Today’s 472,000 jobless claims print once again emphasizes how poor the employment outlook has been. What the macroeconomists all have missed is the creative-destruction character of the US economy: jobs are permanently lost and big companies and replaced by startups — except this time, there are no startups.
Small business was still contracting in May, albeit at a somewhat slower pace of contraction than previously, according to Discover Small Business Watch:
- 35 percent of small businesses surveyed said they believe the economy is getting better, up from 31 percent in April; 51 percent say the economy is getting worse, down a point from the previous month; and 12 percent see the economy as the same, down from 14 percent in April.
- The percentage of small business owners rating the current economy as good or excellent was 12 percent in May, compared to 13 percent in April. The April and May ratings on the current state of the economy are the highest since June 2008. Thirty-two percent rate the economy as fair in May, while 56 percent still think it’s poor.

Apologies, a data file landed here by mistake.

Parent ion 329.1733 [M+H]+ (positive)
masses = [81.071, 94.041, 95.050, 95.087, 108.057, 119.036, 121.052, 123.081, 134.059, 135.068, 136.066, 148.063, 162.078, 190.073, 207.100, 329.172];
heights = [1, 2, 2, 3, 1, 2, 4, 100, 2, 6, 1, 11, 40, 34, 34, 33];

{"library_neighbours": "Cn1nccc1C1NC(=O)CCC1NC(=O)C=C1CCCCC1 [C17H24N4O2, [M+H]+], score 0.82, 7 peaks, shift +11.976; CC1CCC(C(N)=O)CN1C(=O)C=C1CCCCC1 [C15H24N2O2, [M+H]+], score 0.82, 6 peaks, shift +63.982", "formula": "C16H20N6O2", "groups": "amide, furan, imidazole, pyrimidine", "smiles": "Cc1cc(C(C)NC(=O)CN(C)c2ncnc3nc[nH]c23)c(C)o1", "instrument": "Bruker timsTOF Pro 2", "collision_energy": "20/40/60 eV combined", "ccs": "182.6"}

- Small businesses reporting cash flow issues held steady at 45 percent, the lowest number in seven months. Forty-eight percent reported no cash flow issues, and 7 percent were unsure.
- 28 percent of small business owners say economic conditions for their businesses are getting better, down from 30 percent in April; 44 percent said conditions are getting worse in May, down from 48 percent in April; and 24 percent said things are staying the same, up from 19 percent in April.
- 25 percent of small business owners indicated they were increasing business spending in May, up from 23 percent in April, while 46 percent said they were reducing spending this month, compared with 43 percent in April, and 31 percent said they are spending the same, up from 25 percent in May.
Despite the surging stock market, venture capital investments during the first quarter of 2010 fell by 9% compared to the fourth quarter of 2009.
There simply are no signs of life in the startup sector–not surprising given that the US government is sucking up all the financial sources of the economy along with all the available balance sheet of the US and global banking system to finance its deficit.
Until this changes employment is going to remain dead in the water. The manufacturing boomlet simply has no impact on employment.